19 December 2014

A holiday wish for change

     As the holidays approach, the sense of hope and promise for the future permeates many of our lives and reminds me of a story about hope and the need for change.

     Some of you may have heard me tell it before. This story is about a middle school student who I will call “Oliver” who helped me with a project about a year ago.
     Oliver and I walked from our community center office to a store where we were looking at how tobacco companies were promoting their products in our community, I took the opportunity to ask him about how things were going for him and what he thought about it. He told me more than I expected to hear: how he had witnessed some severe violence near his home, how he had at one point hid under the covers on his bed because of what was happening outside his home.
     Oliver I had known for a couple of years to be a gentle and unassuming bright child who attended programs at the community center. Looking for ways to be helpful in this moment, I asked him what he thought we should do to improve things, to keep things like this from happening to other kids. His answer also surprised me; it was startling because this child has no agenda and no reason to wordsmith what he said. He said that he thought it had always been this way and always would be this way, and that there was nothing we could do.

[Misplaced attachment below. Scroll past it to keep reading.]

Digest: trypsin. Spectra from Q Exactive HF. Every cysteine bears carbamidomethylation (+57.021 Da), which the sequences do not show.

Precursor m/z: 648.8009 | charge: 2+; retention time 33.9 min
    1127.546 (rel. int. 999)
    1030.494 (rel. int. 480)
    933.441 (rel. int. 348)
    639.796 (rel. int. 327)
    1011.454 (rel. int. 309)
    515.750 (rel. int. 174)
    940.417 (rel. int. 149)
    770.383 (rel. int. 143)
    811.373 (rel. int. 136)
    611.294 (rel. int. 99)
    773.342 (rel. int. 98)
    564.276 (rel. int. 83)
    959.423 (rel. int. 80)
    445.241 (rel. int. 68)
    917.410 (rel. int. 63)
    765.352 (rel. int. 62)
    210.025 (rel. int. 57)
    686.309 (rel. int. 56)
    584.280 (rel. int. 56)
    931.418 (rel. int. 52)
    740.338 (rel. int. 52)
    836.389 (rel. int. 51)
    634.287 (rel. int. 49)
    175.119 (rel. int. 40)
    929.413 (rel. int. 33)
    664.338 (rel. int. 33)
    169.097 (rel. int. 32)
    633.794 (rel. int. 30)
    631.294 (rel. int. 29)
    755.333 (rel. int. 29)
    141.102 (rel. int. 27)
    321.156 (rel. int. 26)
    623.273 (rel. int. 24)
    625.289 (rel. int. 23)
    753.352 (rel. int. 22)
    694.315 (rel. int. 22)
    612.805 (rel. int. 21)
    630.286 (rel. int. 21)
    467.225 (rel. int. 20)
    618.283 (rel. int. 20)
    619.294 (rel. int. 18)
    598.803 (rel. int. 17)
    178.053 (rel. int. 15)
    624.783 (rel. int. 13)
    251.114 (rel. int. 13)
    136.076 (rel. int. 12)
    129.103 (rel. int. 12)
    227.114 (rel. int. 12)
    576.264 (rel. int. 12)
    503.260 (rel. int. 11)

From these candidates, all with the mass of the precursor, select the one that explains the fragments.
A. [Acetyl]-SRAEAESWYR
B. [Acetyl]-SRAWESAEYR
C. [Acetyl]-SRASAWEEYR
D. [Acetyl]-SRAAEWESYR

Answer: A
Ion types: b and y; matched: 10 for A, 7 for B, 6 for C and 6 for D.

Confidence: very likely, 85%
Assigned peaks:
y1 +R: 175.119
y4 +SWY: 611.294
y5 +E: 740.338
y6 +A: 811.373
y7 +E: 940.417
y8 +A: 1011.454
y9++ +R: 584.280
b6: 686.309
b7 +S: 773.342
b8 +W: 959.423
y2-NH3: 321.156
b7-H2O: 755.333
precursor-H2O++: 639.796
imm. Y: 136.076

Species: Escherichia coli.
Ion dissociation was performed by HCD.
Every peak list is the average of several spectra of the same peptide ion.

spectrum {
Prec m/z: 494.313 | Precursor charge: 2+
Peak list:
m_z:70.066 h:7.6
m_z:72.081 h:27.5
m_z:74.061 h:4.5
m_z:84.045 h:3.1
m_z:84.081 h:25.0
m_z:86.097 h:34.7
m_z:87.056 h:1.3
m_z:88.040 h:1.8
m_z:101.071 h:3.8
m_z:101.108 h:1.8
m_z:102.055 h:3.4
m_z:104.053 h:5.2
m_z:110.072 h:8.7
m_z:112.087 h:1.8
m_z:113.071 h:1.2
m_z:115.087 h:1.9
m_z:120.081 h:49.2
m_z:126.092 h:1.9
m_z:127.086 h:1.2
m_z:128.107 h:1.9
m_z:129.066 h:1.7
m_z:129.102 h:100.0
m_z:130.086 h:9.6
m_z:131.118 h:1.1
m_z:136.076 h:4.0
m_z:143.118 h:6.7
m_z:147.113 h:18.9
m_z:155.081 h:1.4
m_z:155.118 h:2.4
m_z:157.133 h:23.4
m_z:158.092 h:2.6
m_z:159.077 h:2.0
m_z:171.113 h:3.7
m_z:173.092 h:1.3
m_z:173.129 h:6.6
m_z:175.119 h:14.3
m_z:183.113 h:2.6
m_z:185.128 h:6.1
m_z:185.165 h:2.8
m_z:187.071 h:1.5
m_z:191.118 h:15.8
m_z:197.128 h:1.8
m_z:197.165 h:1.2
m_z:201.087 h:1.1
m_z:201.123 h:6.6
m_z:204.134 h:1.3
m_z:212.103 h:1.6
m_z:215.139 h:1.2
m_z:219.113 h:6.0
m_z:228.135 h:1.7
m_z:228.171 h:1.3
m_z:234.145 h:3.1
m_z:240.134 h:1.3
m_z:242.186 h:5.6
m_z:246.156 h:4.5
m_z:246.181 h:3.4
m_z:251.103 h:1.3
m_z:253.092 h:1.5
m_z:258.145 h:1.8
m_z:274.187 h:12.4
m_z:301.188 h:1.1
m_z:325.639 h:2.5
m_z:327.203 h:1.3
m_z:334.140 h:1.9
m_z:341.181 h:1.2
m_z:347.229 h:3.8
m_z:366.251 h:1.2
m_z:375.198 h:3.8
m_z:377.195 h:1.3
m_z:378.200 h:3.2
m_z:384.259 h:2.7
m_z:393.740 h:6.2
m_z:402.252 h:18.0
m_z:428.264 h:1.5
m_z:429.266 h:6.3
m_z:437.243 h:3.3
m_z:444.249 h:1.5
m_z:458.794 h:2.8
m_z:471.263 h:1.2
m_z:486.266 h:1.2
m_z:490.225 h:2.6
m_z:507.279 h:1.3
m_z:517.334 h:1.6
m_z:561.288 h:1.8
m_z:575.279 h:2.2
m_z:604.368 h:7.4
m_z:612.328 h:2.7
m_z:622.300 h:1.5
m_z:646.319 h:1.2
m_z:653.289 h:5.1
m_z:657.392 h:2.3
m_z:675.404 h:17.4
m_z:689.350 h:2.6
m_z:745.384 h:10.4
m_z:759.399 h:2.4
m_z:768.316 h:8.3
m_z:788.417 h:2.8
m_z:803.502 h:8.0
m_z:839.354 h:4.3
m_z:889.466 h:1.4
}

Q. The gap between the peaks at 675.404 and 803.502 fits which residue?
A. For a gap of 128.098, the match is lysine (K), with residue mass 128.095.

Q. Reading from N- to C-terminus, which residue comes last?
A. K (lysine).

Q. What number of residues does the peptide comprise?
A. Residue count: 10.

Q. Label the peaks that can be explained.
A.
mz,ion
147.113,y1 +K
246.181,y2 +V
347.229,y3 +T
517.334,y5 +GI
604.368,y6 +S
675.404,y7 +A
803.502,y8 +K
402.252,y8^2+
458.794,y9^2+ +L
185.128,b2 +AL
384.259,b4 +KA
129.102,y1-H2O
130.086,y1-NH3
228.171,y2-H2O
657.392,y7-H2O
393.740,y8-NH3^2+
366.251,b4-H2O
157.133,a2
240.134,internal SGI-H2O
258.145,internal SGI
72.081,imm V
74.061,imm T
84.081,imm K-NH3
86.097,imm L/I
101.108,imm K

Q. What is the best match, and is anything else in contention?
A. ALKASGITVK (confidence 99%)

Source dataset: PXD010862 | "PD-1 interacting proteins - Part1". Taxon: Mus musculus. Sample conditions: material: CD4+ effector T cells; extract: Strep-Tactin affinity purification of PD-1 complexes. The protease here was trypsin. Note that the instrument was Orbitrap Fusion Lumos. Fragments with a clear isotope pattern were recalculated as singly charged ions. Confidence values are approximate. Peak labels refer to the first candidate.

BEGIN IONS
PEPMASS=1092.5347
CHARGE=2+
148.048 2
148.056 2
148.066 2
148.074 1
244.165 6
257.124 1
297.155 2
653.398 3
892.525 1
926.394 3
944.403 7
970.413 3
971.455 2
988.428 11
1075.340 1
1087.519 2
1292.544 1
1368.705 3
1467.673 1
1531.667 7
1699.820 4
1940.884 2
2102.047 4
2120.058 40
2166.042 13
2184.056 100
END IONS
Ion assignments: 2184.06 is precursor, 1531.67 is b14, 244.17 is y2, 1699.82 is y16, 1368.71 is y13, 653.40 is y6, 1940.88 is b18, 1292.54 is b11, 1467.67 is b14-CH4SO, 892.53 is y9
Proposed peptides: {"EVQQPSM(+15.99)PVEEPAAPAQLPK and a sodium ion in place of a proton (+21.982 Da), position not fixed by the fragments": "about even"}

More recently, I saw him around the community center. His ready smile and proud tone when telling another adult that he had “done some work for me” gave me hope that he still had hope for his own future, one where he might see himself as the hero of his own life.
     Oliver is the reason I am inspired to work for change in our community.
     Change can happen using many tools: after-school programs, school health education, youth leadership development, and parent engagement. It can also happen via tools like policy that impact entire communities and help create an environment that supports health, safety and peace.
     As we surveyed the offerings at the store, Oliver told me that his parents both use tobacco and alcohol in the home on a regular basis. I can imagine what it feels like for him to see his family members using substances that he knows are harmful to them and him; the sense of chaos and unpredictability that use contributes to his life. That feeling of chaos and lack of predictability preventing full engagement in his learning and in his community, adding to his sense of hopelessness. What can we do about this?
     Humans are creatures of convenience. Research shows that the more inconvenient it is to obtain alcohol and tobacco, the less we will use them.

     Within the 1.4 square miles that is Winooski, there are over 25 places that sell alcohol, almost 18 per square mile, and most of these also sell tobacco.

     Communities have many tools at their disposal with which to address this that ensure both vibrancy and safety. They may cap the number of liquor licenses and restrict where alcohol may be sold. In this case, existing licenses may be grandfathered (allowed to exist as long as the establishment exists) to allow for licenses to fall below the desired number naturally as establishments come and go. Communities may also limit the number of alcohol outlets per specific geographic unit; limit the number of outlets per population, and limit the location and operating hours of alcohol outlets. Communities may also use land-use powers to limit, deny, or remove permission to sell alcohol from existing outlets. You may read more about this type of intervention here.